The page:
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Turning ambition into action: One month left to register for edie Live 2019


Collaborative workshops, a dedicated Plastics Hub and a Future Systems Hackathon are just some of the exciting new features that will be available at the UK's largest sustainability and energy exhibition, edie Live, returns to the NEC Birmingham next month. Read more

Remembering Forgotten Climate Solutions this Earth Day

22 April 2019 | Movements like Extinction Rebellion have ignited a global passion for reducing greenhouse gasses, but this passion will come to nothing if we don’t harness the energy to implement viable solutions that work. Here’s a quick look at some of the tools we can’t forget this Earth Day:

The Paris Climate Agreement

It may seem odd to list the Paris Climate Agreement as a “forgotten solution”, but this groundbreaking achievement is still given short shrift in mainstream media because it doesn’t provide a top-down, one-size-fits-all emission-reduction target. That’s by design, because such targets are meaningless without agreement on more mundane issues such as what constitutes an emission, what constitutes an emission-reduction, and how to account for them.

The Paris Agreement provides near-universal agreement on these and other critical issues while letting each country create its own “Nationally Determined Contribution” (NDC) to the climate challenge. It also calls for increased ambition every five years – beginning in 2020.

That’s where groups like Extinction Rebellion and the Green New Deal become so critical: they create the momentum to ratchet up ambition, while the Paris Agreement provides a framework within which those ambitions can be realized.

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Natural Climate Solutions

Even if we eliminated fossil fuels tomorrow, the forests, farms, and fields of the world would continue to generate greenhouse-gas emissions – in part because of unsustainable agriculture practices, but also because climate change has already destabilized our living ecosystems to such a degree that they are in danger of emitting massive amounts of greenhouse gas as they decay.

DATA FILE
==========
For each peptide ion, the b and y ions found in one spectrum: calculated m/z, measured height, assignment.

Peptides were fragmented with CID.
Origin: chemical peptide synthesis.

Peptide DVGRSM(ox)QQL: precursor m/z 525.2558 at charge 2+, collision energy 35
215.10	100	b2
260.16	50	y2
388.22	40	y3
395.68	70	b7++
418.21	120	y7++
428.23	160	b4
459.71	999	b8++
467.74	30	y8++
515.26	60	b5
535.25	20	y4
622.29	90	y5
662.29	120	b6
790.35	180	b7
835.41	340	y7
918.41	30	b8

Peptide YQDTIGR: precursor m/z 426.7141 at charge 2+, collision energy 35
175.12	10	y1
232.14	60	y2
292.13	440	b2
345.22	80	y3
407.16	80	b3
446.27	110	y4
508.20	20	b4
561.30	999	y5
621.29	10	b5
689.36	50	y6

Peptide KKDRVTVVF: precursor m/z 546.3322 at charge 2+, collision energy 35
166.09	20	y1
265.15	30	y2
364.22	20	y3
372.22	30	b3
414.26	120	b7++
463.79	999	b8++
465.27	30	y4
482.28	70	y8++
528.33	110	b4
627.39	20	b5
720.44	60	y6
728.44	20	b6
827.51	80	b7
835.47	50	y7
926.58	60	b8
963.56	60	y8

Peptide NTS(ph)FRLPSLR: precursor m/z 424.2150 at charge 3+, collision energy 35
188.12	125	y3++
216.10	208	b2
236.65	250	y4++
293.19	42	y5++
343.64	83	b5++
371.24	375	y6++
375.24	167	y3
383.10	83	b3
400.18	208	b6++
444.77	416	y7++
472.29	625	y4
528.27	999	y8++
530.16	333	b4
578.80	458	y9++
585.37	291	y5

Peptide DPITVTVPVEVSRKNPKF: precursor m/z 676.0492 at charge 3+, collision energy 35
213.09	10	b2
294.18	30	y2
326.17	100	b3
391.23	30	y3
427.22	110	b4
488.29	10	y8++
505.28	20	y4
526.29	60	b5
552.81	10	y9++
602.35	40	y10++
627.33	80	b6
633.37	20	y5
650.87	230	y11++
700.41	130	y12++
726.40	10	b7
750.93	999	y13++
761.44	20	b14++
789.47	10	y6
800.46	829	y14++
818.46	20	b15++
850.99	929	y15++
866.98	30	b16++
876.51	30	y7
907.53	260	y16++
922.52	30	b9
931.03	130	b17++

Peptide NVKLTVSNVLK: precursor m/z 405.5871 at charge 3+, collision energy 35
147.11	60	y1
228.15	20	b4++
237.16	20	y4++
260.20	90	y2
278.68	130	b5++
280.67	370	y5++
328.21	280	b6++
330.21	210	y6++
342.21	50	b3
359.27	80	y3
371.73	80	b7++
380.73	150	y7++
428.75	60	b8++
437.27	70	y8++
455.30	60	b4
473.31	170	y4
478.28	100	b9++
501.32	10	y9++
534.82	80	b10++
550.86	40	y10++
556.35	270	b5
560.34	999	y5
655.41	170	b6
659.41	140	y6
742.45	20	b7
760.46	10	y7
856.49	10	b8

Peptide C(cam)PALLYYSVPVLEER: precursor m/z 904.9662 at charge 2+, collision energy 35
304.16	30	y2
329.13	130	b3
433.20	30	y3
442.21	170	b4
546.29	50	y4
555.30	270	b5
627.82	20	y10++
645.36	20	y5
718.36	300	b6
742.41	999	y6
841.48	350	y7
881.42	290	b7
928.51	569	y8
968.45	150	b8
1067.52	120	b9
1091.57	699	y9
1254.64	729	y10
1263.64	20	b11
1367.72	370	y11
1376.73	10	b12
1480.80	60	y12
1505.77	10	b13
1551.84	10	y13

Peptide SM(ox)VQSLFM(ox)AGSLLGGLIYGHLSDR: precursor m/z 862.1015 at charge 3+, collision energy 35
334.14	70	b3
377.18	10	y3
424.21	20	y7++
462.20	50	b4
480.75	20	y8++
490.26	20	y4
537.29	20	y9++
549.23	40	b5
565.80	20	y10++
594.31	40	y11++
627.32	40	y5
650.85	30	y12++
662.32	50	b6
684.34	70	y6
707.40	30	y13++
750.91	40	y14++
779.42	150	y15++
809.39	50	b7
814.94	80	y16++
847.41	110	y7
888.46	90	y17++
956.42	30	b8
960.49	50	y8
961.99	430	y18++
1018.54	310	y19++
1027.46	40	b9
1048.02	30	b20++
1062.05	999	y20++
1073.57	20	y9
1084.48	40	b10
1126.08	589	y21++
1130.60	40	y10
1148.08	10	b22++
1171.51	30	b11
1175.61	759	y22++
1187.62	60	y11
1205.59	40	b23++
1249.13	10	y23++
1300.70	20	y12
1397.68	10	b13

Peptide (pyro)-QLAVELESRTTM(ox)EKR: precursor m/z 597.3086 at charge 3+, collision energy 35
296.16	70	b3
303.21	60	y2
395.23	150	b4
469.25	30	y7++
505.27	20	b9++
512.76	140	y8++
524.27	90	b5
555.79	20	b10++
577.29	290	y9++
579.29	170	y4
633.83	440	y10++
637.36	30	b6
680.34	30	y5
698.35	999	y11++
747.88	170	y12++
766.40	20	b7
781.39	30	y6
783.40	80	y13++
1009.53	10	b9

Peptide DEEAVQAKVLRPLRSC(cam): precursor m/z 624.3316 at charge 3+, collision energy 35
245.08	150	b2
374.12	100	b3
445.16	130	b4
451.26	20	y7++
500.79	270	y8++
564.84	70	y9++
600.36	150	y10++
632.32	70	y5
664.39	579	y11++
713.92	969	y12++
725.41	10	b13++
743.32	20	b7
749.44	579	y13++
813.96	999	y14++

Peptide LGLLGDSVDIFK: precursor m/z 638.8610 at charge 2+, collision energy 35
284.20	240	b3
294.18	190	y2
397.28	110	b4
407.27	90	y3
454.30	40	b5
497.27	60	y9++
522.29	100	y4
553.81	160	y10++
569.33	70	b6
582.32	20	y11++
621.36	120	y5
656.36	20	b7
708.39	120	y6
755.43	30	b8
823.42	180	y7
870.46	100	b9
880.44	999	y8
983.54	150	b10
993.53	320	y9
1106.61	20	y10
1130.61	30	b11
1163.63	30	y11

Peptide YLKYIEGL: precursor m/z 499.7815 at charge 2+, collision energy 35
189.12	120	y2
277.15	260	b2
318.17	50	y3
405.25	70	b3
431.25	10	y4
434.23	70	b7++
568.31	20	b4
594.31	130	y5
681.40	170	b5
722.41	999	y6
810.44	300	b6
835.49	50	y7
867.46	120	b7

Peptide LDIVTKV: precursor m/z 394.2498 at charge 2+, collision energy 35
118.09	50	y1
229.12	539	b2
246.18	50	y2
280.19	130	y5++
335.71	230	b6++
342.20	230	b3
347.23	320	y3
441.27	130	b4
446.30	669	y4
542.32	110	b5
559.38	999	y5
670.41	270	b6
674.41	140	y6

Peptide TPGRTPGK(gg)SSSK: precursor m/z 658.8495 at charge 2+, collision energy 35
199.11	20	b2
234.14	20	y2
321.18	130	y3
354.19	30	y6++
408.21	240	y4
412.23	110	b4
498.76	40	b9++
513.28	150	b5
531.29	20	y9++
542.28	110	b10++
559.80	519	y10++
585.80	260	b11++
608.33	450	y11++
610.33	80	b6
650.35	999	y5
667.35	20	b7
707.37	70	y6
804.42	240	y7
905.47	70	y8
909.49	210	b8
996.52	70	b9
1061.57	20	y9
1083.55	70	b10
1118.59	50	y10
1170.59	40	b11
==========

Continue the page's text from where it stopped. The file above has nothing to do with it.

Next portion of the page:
Analysis from 2017 shows that natural climate solutions, such as agroforestry, permaculture, and sustainable forest management, can get us 37 percent of the way to meeting the Paris Agreement’s two-degree Celsius (3.7 ºF) target, and at a very low cost. Last year, the Intergovernmental Panel on Climate Change (IPCC) found that we must increase natural carbon sinks if we’re to prevent global temperatures from rising more than 1.5ºC (2.7ºF) above pre-industrial levels.

Despite this, natural climate solutions get just 3 percent of global climate finance and 1 percent of media coverage. They are, in other words, the ultimate forgotten solution.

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Supply Chain Transparency

Deforestation generates between 10 percent and 18 percent of global greenhouse-gas emissions, depending on the year, and most of that deforestation comes to make way for farms to feed our ravenous appetites for soy, beef, and other deforestation commodities.

Over the past decade, hundreds of leading companies have pledged to reduce their emissions by reducing their impact on forests, but such voluntary won’t solve the problem.

They have, however, led to a complete restructuring of the world’s supply chains, which are now more transparent than ever. This transparency provides an entry point for prudent regulations and government licensing programs that truly can end deforestation once and for all.

Related Podcast:

A Price on Carbon

Governments around the world are implementing a price on carbon, and Article 6 of the Paris Agreement provides rules for transferring emission-reductions internationally. Such international transfers can’t be used to meet existing NDCs, but they can be used to drive emissions even deeper.

Negotiators, however, still need to finalize that article, and they’re scheduled to do so at year-end climate talks in Argentina. The ultimate aim is to create a “Paris Rule Book” for implementing the Paris Agreement from 2020 onward – a critical task, because even if every country completely implemented its current NDC, global temperatures would still rise more than 3.7 degrees Celsius, which is deep into the danger zone, according to global scientific consensus as articulated through the IPCC.

Related Podcast:

The Sustainable Development Goals

The Sustainable Development Goals (SDGs) are a collection of 17 global goals set by all 193 countries of the United Nations General Assembly in 2015, on the eve of the Paris Climate Agreement.

Taken by themselves, the SDGs are easy to dismiss as mere words, but they don’t exist by themselves: they’re woven into the Paris Agreement and into the lending guidelines of development banks around the world.

There are 17 of them, and they include things like ending poverty, ensuring a good education, and building pipes, bridges, roads, and flood-plains that will work in a changing climate.

Related Podcast:

Aviation